I came across an Instagram post the other day with the disclaimer: “Controversial post alert!” Any time I see that, I know it’s about to be some BS. So of course, I continued reading further. It went on to say the best way to save on nail care is not doing them at all.
The message stated society tells us we should keep our nails up to be more attractive. Instead of following society’s standards, we should think of true value over old habits. There were also a few passive-aggressive lines saying if you’re “the type” who would die over not getting your nails done, that’s ok too.
Another day, another crusade from the personal finance community. For the record, I go to the nail salon monthly. I guess I’m one of those who would die if I don’t get them done. (Not really, but the assumptions humor me.) What’s the real reason behind why strangers tell each other how not to spend money?
Here are a few reasons I can think of:
Everyone Has Different Priorities
That Instagram post is another example of people trying to count your coins for you. It also shows how others advocate cutting out “unnecessary” purchases based on their personal preference. I’ve been guilty of looking at others’ spending habits and thinking they’re wasteful. The more I think about personal finance though, the more I feel there’s not enough emphasis on that key word: PERSONAL.
Why do we feel the need to speak on all the things we don’t buy to convince others they shouldn’t buy it either? I don’t go to the gym, so why would I write a whole blog post on the reasons you shouldn’t pay for a gym membership? Maybe that’s not a priority for me, but it could be for someone else. Why not let that person live? And without the semi-shady addition of comments like: “Well if you would just die without your gym membership, then it’s ok to keep it.”
Pampering Yourself is Considered “Extra”
I’ve noticed personal care items seem to be an important expense to trim from a budget. I joined a Facebook financial group a few years ago where members would write posts boasting about how much money they saved by getting press-on nails from the beauty supply instead of going to the salon. Good for you sis, but that’s not my calling. The way my patience is set up, I can’t be bothered with fighting to keep press-on nails attached throughout the day.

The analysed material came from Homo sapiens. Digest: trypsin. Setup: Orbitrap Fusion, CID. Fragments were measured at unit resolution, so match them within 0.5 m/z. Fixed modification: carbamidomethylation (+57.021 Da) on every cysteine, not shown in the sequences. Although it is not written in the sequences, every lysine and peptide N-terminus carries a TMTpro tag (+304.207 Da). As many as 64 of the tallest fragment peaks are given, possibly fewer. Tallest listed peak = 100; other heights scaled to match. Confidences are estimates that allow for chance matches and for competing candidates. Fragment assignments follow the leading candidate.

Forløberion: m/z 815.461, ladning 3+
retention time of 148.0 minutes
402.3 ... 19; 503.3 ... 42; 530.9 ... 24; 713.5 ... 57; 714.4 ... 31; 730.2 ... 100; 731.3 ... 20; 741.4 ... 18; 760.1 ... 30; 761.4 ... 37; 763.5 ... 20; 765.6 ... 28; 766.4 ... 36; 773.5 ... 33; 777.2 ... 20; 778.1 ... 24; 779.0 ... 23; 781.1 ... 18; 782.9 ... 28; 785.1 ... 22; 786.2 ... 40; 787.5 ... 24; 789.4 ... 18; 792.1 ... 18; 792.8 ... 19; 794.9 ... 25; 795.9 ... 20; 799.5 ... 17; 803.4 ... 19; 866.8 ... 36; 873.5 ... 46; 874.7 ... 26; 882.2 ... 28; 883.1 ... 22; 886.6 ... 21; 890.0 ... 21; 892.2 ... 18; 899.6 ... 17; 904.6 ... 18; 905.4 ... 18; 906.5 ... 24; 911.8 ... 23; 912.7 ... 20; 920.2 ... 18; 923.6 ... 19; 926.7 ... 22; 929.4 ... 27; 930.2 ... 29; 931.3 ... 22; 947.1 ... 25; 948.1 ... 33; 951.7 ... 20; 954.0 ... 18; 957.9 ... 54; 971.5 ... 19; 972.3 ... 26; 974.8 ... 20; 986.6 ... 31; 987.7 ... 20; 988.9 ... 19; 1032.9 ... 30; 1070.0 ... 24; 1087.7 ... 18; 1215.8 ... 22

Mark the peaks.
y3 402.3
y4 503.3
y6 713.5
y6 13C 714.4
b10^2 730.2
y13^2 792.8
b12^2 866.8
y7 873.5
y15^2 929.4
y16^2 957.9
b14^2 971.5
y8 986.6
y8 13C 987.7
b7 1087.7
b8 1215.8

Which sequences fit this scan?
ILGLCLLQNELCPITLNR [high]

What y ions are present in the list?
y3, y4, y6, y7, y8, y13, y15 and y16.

The consensus seems to be that if a woman dares to splurge on something as frivolous as nails, clothes, or hair, her priorities aren’t straight. But who determines that? With all the responsibilities many women have today, including school, work, and family, why is getting a mani/pedi deemed non-essential?
They Think You’re Insecure
What really irked me about that Instagram post was the implication that getting manicures is due to deep-seated insecurity. It’s true that a lot of our spending habits have psychological undertones, but some theories are a stretch. I’m a chronic nail picker, so I don’t think my nails look attractive when they’re barely nubs. Does it make me insecure because I find an alternative in getting fun colored gel or acrylic to cover those nubs? Maybe, but who in the world doesn’t turn to an outside source to aid them in dealing with an insecurity? I’ll wait.
Society does uphold a certain image of attractiveness. However, indulging in some beauty practices deemed acceptable by society doesn’t make you a slave. Life is rough, and we have to find small pleasures where we can. If getting a manicure is one of them, I think that’s a mild issue at best.
When It’s All Said and Done…
It sounds cliché, but the opinions of others really don’t matter. Until the day that social media personality is paying your bills, their thoughts on (non)essential purchases are nothing more than white noise. My observation on the personal finance/debt free community is that it can be quite holier-than-thou. Most people start off on the right foot by taking steps to become financially independent. But their enslavement to debt turns into enslavement to paying off debt.
I don’t know about you, but I don’t want to be enslaved to either one. Yes paying off debt is important to me. I’m not going to max out my credit card at the nail salon. I also won’t live on bread and water so I can boast on how insanely frugal I am.
I’ll keep getting my monthly manicures, and not because it’s worth dying for. It makes me happy and that means more to me than a few extra dollars in the bank.
K. Wright was inspired to venture into blogging in 2008 after reading websites like MissJia.com and Necole Bitchie. (Both sites no longer up and running, may they rest in peace!) Fast forward to today, K. shares her thoughts on personal finance from the perspective of a millennial woman of color. Read more of what she has to say at Money The Wright Way.